Being good and fast air transportation in these three countries makes a significant impact.

There are several other African countries including, Ethiopia, Zambia Togo, Seychelles, Mauritius and Cote d Ivoire which benefited greatly from their aviation industry.

National airline Togo

The arrival of tourists annually in Togo, for example, is said to have more than tripled from 50,000 in 1995 to 350,000 in 2015 since the formation of the national airline Togo.

Air Cote D & Ivoire

Just five years after the creation of national air Cote Cote & Ivoire, tourist arrivals also doubled from 800,000 in 1990 to 220 and million in 2017.

Air Mauritius

The direct impact of tourism on the Mauritius economy as a result of owning a national airline is 45,500 which represents 8.2% of total employment with a total of 135,000 jobs created in the same year.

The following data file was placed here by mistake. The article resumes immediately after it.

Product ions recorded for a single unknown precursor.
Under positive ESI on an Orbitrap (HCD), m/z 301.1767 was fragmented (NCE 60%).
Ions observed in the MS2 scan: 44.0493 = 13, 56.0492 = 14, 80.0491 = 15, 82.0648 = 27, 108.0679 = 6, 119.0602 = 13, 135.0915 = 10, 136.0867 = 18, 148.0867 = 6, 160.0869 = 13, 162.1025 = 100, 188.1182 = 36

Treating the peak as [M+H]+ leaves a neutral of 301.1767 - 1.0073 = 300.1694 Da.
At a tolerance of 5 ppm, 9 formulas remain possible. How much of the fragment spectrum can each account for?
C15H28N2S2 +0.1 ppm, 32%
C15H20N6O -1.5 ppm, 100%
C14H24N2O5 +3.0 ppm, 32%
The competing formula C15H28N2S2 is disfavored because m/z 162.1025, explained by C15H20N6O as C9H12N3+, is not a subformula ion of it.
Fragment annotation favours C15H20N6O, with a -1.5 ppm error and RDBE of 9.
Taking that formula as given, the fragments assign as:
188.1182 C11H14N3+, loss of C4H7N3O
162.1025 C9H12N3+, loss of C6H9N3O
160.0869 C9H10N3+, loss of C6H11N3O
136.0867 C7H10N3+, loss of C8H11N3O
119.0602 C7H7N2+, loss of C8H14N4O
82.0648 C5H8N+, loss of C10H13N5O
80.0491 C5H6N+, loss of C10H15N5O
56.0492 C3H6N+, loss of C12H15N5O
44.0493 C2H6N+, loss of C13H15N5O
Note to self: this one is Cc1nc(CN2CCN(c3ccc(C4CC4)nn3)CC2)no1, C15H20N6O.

Air Seychelles

The Seychelles story is no different.

With only a population of 95,235, 22.0 percent of Seychelles GDP is generated from the tourism industry.

This is because the country has invested in owning a national airline that has been translated into jobs that employ a total of 29 thousand in the hospitality industry.

Air Namibia

Another example that shines in Africa is Namibian air.

Between 2015 and 2016, Air Namibia reported a $ 3.5 million profit from its operations and paid $ 21 million in salaries and salaries.

The airline also made 55 million dollars in indirect GDP contributions, as a result of supply chain activities related to the procurement of airlines.